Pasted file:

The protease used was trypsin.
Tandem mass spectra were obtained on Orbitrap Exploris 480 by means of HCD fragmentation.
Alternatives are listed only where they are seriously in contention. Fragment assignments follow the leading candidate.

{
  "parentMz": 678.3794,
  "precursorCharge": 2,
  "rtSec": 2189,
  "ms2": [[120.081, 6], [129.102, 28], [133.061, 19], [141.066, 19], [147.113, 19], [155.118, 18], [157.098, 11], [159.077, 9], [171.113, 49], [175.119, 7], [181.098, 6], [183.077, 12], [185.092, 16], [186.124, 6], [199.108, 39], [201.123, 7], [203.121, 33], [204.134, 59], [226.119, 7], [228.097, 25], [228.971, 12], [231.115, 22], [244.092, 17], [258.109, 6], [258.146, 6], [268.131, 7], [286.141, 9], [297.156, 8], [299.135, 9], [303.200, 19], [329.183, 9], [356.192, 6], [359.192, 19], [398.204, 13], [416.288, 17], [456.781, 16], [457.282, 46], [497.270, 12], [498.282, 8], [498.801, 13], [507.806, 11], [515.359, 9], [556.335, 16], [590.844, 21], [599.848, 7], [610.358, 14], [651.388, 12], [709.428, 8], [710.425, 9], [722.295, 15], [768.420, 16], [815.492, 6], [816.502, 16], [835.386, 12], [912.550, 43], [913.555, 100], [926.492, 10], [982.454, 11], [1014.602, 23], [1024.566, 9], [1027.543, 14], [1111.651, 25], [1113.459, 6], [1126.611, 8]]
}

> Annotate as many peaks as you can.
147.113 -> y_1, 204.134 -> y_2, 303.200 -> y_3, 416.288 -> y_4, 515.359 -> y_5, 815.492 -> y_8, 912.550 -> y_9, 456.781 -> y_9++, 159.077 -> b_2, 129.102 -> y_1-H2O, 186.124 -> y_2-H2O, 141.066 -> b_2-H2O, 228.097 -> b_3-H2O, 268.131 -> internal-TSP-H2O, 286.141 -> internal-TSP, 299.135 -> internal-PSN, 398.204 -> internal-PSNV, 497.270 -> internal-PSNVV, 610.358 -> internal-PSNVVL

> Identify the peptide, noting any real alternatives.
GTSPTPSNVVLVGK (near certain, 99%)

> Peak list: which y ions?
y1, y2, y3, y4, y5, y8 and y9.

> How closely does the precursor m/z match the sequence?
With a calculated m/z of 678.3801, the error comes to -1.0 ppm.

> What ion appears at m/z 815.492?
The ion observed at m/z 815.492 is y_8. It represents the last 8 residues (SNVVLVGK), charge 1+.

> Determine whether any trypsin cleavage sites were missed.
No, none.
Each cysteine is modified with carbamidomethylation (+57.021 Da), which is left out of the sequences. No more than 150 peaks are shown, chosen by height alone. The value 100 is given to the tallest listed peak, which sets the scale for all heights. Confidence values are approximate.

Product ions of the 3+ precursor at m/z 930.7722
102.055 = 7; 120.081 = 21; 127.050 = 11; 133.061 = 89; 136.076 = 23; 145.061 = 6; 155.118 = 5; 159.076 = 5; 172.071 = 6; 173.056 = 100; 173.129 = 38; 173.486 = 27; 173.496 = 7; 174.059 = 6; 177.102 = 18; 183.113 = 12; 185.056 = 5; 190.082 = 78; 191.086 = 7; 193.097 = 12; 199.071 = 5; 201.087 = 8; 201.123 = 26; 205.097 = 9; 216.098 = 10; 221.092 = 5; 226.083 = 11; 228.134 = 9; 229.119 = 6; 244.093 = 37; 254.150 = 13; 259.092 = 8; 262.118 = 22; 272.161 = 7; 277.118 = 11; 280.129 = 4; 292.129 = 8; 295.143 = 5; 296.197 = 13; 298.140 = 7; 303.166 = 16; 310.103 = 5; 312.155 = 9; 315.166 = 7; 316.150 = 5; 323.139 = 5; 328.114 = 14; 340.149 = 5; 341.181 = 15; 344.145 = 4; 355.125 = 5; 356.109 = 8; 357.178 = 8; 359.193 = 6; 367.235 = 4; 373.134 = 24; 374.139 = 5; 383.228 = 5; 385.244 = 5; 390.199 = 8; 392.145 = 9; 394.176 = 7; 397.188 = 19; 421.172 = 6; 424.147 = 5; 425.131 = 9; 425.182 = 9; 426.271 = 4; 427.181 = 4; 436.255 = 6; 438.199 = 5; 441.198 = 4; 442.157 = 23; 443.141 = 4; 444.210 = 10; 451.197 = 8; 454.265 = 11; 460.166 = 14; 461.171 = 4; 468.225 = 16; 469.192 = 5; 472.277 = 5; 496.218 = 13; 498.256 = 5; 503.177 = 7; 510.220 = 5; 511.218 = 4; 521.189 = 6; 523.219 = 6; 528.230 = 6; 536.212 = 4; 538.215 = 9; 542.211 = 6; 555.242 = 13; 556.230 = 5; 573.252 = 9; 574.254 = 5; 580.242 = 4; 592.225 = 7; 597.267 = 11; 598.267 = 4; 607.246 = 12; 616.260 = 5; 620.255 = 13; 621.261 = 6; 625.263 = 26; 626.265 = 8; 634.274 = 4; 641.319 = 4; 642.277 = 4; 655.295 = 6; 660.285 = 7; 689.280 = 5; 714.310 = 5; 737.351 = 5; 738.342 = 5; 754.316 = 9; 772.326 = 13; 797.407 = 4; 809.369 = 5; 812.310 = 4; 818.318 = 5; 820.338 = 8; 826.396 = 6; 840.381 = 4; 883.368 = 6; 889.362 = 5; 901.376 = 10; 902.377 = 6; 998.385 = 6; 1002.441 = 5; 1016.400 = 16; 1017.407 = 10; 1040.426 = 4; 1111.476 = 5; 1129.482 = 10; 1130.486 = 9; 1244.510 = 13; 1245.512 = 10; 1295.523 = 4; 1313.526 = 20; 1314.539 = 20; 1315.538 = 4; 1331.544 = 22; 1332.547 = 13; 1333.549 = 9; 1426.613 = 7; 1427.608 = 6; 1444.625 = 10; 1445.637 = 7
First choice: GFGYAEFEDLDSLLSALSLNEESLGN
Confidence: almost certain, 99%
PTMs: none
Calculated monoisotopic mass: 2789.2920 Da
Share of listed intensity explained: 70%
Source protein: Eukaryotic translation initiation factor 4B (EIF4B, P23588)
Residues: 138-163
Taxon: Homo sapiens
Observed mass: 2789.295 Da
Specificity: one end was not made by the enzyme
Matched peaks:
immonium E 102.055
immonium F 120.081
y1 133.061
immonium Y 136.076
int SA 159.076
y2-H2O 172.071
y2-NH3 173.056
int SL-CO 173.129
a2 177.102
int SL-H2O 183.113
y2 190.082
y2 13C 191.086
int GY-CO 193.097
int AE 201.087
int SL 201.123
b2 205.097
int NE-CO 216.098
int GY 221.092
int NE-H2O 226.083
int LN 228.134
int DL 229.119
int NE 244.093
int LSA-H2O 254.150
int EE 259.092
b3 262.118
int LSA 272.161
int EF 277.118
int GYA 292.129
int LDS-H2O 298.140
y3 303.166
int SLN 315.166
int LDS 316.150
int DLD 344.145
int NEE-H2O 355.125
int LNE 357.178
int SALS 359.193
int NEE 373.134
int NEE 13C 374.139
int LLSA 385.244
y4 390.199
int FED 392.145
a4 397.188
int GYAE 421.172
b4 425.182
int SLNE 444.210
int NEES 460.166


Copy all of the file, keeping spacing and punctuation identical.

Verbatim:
The protease used was trypsin.
Tandem mass spectra were obtained on Orbitrap Exploris 480 by means of HCD fragmentation.
Alternatives are listed only where they are seriously in contention. Fragment assignments follow the leading candidate.

{
  "parentMz": 678.3794,
  "precursorCharge": 2,
  "rtSec": 2189,
  "ms2": [[120.081, 6], [129.102, 28], [133.061, 19], [141.066, 19], [147.113, 19], [155.118, 18], [157.098, 11], [159.077, 9], [171.113, 49], [175.119, 7], [181.098, 6], [183.077, 12], [185.092, 16], [186.124, 6], [199.108, 39], [201.123, 7], [203.121, 33], [204.134, 59], [226.119, 7], [228.097, 25], [228.971, 12], [231.115, 22], [244.092, 17], [258.109, 6], [258.146, 6], [268.131, 7], [286.141, 9], [297.156, 8], [299.135, 9], [303.200, 19], [329.183, 9], [356.192, 6], [359.192, 19], [398.204, 13], [416.288, 17], [456.781, 16], [457.282, 46], [497.270, 12], [498.282, 8], [498.801, 13], [507.806, 11], [515.359, 9], [556.335, 16], [590.844, 21], [599.848, 7], [610.358, 14], [651.388, 12], [709.428, 8], [710.425, 9], [722.295, 15], [768.420, 16], [815.492, 6], [816.502, 16], [835.386, 12], [912.550, 43], [913.555, 100], [926.492, 10], [982.454, 11], [1014.602, 23], [1024.566, 9], [1027.543, 14], [1111.651, 25], [1113.459, 6], [1126.611, 8]]
}

> Annotate as many peaks as you can.
147.113 -> y_1, 204.134 -> y_2, 303.200 -> y_3, 416.288 -> y_4, 515.359 -> y_5, 815.492 -> y_8, 912.550 -> y_9, 456.781 -> y_9++, 159.077 -> b_2, 129.102 -> y_1-H2O, 186.124 -> y_2-H2O, 141.066 -> b_2-H2O, 228.097 -> b_3-H2O, 268.131 -> internal-TSP-H2O, 286.141 -> internal-TSP, 299.135 -> internal-PSN, 398.204 -> internal-PSNV, 497.270 -> internal-PSNVV, 610.358 -> internal-PSNVVL

> Identify the peptide, noting any real alternatives.
GTSPTPSNVVLVGK (near certain, 99%)

> Peak list: which y ions?
y1, y2, y3, y4, y5, y8 and y9.

> How closely does the precursor m/z match the sequence?
With a calculated m/z of 678.3801, the error comes to -1.0 ppm.

> What ion appears at m/z 815.492?
The ion observed at m/z 815.492 is y_8. It represents the last 8 residues (SNVVLVGK), charge 1+.

> Determine whether any trypsin cleavage sites were missed.
No, none.
Each cysteine is modified with carbamidomethylation (+57.021 Da), which is left out of the sequences. No more than 150 peaks are shown, chosen by height alone. The value 100 is given to the tallest listed peak, which sets the scale for all heights. Confidence values are approximate.

Product ions of the 3+ precursor at m/z 930.7722
102.055 = 7; 120.081 = 21; 127.050 = 11; 133.061 = 89; 136.076 = 23; 145.061 = 6; 155.118 = 5; 159.076 = 5; 172.071 = 6; 173.056 = 100; 173.129 = 38; 173.486 = 27; 173.496 = 7; 174.059 = 6; 177.102 = 18; 183.113 = 12; 185.056 = 5; 190.082 = 78; 191.086 = 7; 193.097 = 12; 199.071 = 5; 201.087 = 8; 201.123 = 26; 205.097 = 9; 216.098 = 10; 221.092 = 5; 226.083 = 11; 228.134 = 9; 229.119 = 6; 244.093 = 37; 254.150 = 13; 259.092 = 8; 262.118 = 22; 272.161 = 7; 277.118 = 11; 280.129 = 4; 292.129 = 8; 295.143 = 5; 296.197 = 13; 298.140 = 7; 303.166 = 16; 310.103 = 5; 312.155 = 9; 315.166 = 7; 316.150 = 5; 323.139 = 5; 328.114 = 14; 340.149 = 5; 341.181 = 15; 344.145 = 4; 355.125 = 5; 356.109 = 8; 357.178 = 8; 359.193 = 6; 367.235 = 4; 373.134 = 24; 374.139 = 5; 383.228 = 5; 385.244 = 5; 390.199 = 8; 392.145 = 9; 394.176 = 7; 397.188 = 19; 421.172 = 6; 424.147 = 5; 425.131 = 9; 425.182 = 9; 426.271 = 4; 427.181 = 4; 436.255 = 6; 438.199 = 5; 441.198 = 4; 442.157 = 23; 443.141 = 4; 444.210 = 10; 451.197 = 8; 454.265 = 11; 460.166 = 14; 461.171 = 4; 468.225 = 16; 469.192 = 5; 472.277 = 5; 496.218 = 13; 498.256 = 5; 503.177 = 7; 510.220 = 5; 511.218 = 4; 521.189 = 6; 523.219 = 6; 528.230 = 6; 536.212 = 4; 538.215 = 9; 542.211 = 6; 555.242 = 13; 556.230 = 5; 573.252 = 9; 574.254 = 5; 580.242 = 4; 592.225 = 7; 597.267 = 11; 598.267 = 4; 607.246 = 12; 616.260 = 5; 620.255 = 13; 621.261 = 6; 625.263 = 26; 626.265 = 8; 634.274 = 4; 641.319 = 4; 642.277 = 4; 655.295 = 6; 660.285 = 7; 689.280 = 5; 714.310 = 5; 737.351 = 5; 738.342 = 5; 754.316 = 9; 772.326 = 13; 797.407 = 4; 809.369 = 5; 812.310 = 4; 818.318 = 5; 820.338 = 8; 826.396 = 6; 840.381 = 4; 883.368 = 6; 889.362 = 5; 901.376 = 10; 902.377 = 6; 998.385 = 6; 1002.441 = 5; 1016.400 = 16; 1017.407 = 10; 1040.426 = 4; 1111.476 = 5; 1129.482 = 10; 1130.486 = 9; 1244.510 = 13; 1245.512 = 10; 1295.523 = 4; 1313.526 = 20; 1314.539 = 20; 1315.538 = 4; 1331.544 = 22; 1332.547 = 13; 1333.549 = 9; 1426.613 = 7; 1427.608 = 6; 1444.625 = 10; 1445.637 = 7
First choice: GFGYAEFEDLDSLLSALSLNEESLGN
Confidence: almost certain, 99%
PTMs: none
Calculated monoisotopic mass: 2789.2920 Da
Share of listed intensity explained: 70%
Source protein: Eukaryotic translation initiation factor 4B (EIF4B, P23588)
Residues: 138-163
Taxon: Homo sapiens
Observed mass: 2789.295 Da
Specificity: one end was not made by the enzyme
Matched peaks:
immonium E 102.055
immonium F 120.081
y1 133.061
immonium Y 136.076
int SA 159.076
y2-H2O 172.071
y2-NH3 173.056
int SL-CO 173.129
a2 177.102
int SL-H2O 183.113
y2 190.082
y2 13C 191.086
int GY-CO 193.097
int AE 201.087
int SL 201.123
b2 205.097
int NE-CO 216.098
int GY 221.092
int NE-H2O 226.083
int LN 228.134
int DL 229.119
int NE 244.093
int LSA-H2O 254.150
int EE 259.092
b3 262.118
int LSA 272.161
int EF 277.118
int GYA 292.129
int LDS-H2O 298.140
y3 303.166
int SLN 315.166
int LDS 316.150
int DLD 344.145
int NEE-H2O 355.125
int LNE 357.178
int SALS 359.193
int NEE 373.134
int NEE 13C 374.139
int LLSA 385.244
y4 390.199
int FED 392.145
a4 397.188
int GYAE 421.172
b4 425.182
int SLNE 444.210
int NEES 460.166